Dan Maskell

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Dan Maskell
Full nameDaniel Maskell
Country (sports) United Kingdom
Born11 April 1908
Fulham, England
Died10 December 1992(1992-12-10) (aged 84)
Turned pro1926
Career record126-37 (77.3%) [1]
Career titles20 [2]
Professional majors
US ProQF (1930)
Wembley ProQF (1935, 1937)

Daniel Maskell CBE (11 April 1908 – 10 December 1992) was an English tennis professional who later became even better known as a radio and television commentator on the game. He was recognised as the BBC's "voice of tennis", and the "voice of Wimbledon".

Early life[edit]

Maskell was born in Fulham, London, England. His father was an engineer, and Dan was the seventh of his eight children.

His family could not afford to take up a place at Latymer Upper School, a grammar school in Hammersmith, so he was educated at Everington Street School instead. He captained the school football team, and was a ballboy at Queen's Club during the school holidays. Maskell soon decided to concentrate on tennis, and left school in 1923 to become a full-time ballboy at Queen's Club.

Tennis career[edit]

Maskell became a junior teaching professional at Queen's in 1924, aged 16, and was given a five-year contract in 1926, teaching real tennis, rackets, and squash in addition to lawn tennis. The main tennis championships were then open only to amateurs. Maskell arranged the first World Professional Championships, played at Queen's Club in October 1927, which he won by defeating Charles Read. Maskell became British professional champion in 1928, and won the title another 15 times until 1951.[3][4][5]

He was coach of the winning British Davis Cup team of 1933.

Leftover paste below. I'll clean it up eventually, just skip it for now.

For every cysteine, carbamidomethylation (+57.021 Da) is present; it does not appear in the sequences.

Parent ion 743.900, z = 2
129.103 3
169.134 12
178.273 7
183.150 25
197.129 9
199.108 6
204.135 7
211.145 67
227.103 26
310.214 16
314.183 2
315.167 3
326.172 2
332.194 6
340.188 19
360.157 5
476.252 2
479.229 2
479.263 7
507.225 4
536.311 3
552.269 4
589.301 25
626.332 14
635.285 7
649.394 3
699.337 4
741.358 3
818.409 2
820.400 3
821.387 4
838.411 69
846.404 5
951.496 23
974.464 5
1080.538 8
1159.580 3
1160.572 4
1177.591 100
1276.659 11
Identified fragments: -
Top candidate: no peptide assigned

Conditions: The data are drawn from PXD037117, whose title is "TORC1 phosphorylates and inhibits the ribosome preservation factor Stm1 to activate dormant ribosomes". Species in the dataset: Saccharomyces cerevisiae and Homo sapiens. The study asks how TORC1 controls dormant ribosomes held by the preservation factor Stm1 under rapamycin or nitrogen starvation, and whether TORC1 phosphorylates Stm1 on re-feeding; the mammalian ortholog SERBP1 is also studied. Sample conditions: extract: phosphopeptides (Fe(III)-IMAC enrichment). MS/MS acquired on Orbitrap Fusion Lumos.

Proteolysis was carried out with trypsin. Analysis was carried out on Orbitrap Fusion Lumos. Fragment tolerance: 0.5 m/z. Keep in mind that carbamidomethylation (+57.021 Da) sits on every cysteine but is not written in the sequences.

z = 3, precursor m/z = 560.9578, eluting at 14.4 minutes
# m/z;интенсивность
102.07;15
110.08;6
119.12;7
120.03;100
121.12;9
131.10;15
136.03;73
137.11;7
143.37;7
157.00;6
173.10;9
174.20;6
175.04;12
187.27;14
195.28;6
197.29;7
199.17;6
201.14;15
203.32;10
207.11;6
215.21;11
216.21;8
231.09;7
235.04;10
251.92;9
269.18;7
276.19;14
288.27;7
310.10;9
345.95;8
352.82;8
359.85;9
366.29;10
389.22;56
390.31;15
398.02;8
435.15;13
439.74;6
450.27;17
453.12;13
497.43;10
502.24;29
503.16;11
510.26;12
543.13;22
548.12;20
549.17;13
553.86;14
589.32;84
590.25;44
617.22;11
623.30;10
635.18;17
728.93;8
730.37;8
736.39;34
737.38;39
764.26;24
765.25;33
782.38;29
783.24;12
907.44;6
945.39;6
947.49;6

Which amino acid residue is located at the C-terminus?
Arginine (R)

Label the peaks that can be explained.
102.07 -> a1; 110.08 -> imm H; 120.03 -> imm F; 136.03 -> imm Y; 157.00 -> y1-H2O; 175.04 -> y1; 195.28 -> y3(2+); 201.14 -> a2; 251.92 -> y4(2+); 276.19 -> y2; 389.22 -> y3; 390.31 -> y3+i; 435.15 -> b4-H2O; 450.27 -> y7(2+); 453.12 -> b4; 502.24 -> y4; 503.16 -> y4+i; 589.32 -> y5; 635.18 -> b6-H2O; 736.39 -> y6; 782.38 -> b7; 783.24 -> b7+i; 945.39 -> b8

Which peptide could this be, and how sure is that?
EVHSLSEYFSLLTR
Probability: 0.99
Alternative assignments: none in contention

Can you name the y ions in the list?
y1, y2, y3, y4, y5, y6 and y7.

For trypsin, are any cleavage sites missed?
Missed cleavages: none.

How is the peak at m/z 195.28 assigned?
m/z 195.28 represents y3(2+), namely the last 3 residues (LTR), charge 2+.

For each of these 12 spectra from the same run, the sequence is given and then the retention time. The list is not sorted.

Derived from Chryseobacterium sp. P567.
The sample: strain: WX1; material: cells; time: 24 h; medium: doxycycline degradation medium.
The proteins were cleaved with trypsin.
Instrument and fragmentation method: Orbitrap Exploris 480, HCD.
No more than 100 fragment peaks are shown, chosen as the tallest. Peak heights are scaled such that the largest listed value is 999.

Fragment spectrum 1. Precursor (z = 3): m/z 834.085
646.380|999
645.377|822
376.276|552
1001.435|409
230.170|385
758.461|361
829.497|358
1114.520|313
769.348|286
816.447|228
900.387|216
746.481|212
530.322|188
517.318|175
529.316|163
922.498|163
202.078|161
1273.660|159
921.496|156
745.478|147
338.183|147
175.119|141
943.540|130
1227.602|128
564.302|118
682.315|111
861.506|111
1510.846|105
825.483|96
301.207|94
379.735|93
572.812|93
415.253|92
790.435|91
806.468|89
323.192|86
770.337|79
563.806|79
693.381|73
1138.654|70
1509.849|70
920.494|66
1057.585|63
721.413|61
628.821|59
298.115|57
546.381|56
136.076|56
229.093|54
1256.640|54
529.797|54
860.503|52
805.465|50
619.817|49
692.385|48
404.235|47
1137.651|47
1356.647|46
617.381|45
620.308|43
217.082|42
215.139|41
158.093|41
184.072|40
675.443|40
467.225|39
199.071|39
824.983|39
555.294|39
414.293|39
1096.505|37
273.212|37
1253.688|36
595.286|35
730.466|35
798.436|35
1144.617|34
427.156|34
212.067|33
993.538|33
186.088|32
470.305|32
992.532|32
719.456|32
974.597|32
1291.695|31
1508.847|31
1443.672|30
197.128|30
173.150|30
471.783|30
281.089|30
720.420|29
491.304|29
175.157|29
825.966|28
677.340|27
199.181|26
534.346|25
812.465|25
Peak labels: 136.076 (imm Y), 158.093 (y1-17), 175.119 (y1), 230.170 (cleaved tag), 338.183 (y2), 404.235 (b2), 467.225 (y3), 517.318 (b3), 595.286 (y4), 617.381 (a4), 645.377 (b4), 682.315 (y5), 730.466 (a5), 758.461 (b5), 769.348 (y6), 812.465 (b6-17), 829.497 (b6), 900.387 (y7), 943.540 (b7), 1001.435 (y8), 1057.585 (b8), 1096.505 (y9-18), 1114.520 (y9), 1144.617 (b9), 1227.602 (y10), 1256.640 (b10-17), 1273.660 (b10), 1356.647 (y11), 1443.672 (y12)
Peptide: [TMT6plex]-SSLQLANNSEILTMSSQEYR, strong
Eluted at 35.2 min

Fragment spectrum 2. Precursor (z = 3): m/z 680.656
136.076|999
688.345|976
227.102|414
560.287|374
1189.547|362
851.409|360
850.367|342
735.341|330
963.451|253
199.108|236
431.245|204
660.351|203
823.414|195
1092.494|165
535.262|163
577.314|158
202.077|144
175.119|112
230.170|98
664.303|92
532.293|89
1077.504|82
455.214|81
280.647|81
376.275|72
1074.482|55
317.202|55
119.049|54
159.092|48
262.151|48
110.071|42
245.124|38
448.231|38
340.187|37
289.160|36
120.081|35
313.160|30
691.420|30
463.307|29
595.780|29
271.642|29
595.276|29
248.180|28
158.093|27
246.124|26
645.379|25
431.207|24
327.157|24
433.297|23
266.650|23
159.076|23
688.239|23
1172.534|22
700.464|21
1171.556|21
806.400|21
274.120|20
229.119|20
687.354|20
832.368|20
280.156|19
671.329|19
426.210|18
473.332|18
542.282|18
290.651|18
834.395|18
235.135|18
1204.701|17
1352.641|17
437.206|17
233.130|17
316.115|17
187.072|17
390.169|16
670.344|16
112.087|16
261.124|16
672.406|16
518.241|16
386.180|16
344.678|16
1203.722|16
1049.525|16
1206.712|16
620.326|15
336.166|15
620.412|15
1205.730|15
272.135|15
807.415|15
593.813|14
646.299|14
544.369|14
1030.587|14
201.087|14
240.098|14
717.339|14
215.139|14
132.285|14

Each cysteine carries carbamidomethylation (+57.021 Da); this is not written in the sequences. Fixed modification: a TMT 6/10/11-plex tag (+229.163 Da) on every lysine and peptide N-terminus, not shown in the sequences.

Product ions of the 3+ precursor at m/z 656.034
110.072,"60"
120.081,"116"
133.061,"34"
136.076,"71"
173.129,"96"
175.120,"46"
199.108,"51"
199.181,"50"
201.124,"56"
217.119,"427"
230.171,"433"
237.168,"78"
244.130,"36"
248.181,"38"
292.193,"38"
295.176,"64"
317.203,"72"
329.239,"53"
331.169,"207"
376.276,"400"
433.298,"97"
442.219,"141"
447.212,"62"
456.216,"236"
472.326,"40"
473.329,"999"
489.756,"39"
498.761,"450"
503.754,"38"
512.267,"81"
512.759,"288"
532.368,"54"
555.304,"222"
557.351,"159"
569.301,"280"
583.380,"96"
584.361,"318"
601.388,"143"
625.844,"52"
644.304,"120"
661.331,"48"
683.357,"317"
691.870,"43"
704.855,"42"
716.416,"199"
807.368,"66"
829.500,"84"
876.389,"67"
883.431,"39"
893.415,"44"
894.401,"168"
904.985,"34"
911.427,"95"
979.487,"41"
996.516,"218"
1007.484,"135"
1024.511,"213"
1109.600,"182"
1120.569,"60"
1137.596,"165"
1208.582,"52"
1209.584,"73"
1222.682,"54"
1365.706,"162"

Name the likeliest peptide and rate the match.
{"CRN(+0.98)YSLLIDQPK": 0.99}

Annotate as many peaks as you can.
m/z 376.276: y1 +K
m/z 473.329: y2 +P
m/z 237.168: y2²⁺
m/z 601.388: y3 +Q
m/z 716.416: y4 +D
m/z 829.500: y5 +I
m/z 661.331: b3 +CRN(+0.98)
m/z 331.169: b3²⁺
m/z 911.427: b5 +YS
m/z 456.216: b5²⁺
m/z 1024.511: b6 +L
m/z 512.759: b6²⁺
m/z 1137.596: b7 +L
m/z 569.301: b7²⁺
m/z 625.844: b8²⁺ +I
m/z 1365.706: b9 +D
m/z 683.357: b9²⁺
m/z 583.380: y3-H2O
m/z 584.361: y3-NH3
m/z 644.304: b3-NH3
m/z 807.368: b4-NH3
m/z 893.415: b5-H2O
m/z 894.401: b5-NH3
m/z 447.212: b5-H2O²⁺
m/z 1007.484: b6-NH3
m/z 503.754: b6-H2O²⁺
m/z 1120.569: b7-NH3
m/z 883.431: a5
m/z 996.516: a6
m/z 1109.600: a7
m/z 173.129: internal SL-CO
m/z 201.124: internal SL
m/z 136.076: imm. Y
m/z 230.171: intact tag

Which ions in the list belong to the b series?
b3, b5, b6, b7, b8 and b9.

He served in the Royal Air Force in the Second World War. He became a rehabilitation officer in 1940, assisting wounded aircrew to recover their fitness in Torquay and then Loughborough. He was promoted to the rank of squadron leader, and appointed OBE in 1945 for his wartime service. After World War Two he continued playing tournaments he won the Slazenger Pro Championships, (1946-1947) and the Cheltenham Pro Championships in 1946.

After he was demobilised, he returned to the All England Club, and continued as a tennis professional. He coached members of the British Royal Family, including Princess Alexandra, Prince Charles, Princess Anne and Prince Andrew. He was chairman of the Professional Tennis Coaches Association, and became the first professional to be admitted as an honorary member of the All England Club in 1953. He retired as a tennis professional in 1955, but was then employed by the Lawn Tennis Association as its training manager until 1973. He was appointed CBE in 1982 for services to tennis.

Commentating career[edit]

Maskell began commentating on the Wimbledon Championships in 1949 as an expert summariser for BBC Radio alongside Max Robertson, before switching to television in 1951 with Freddie Grisewood. He would remain as the "voice of tennis" on the BBC until his retirement in 1991. When commenting on a particularly exciting piece of play or an outstanding shot, he sometimes used his most remembered and revered catchphrase "Oh, I say!".[6]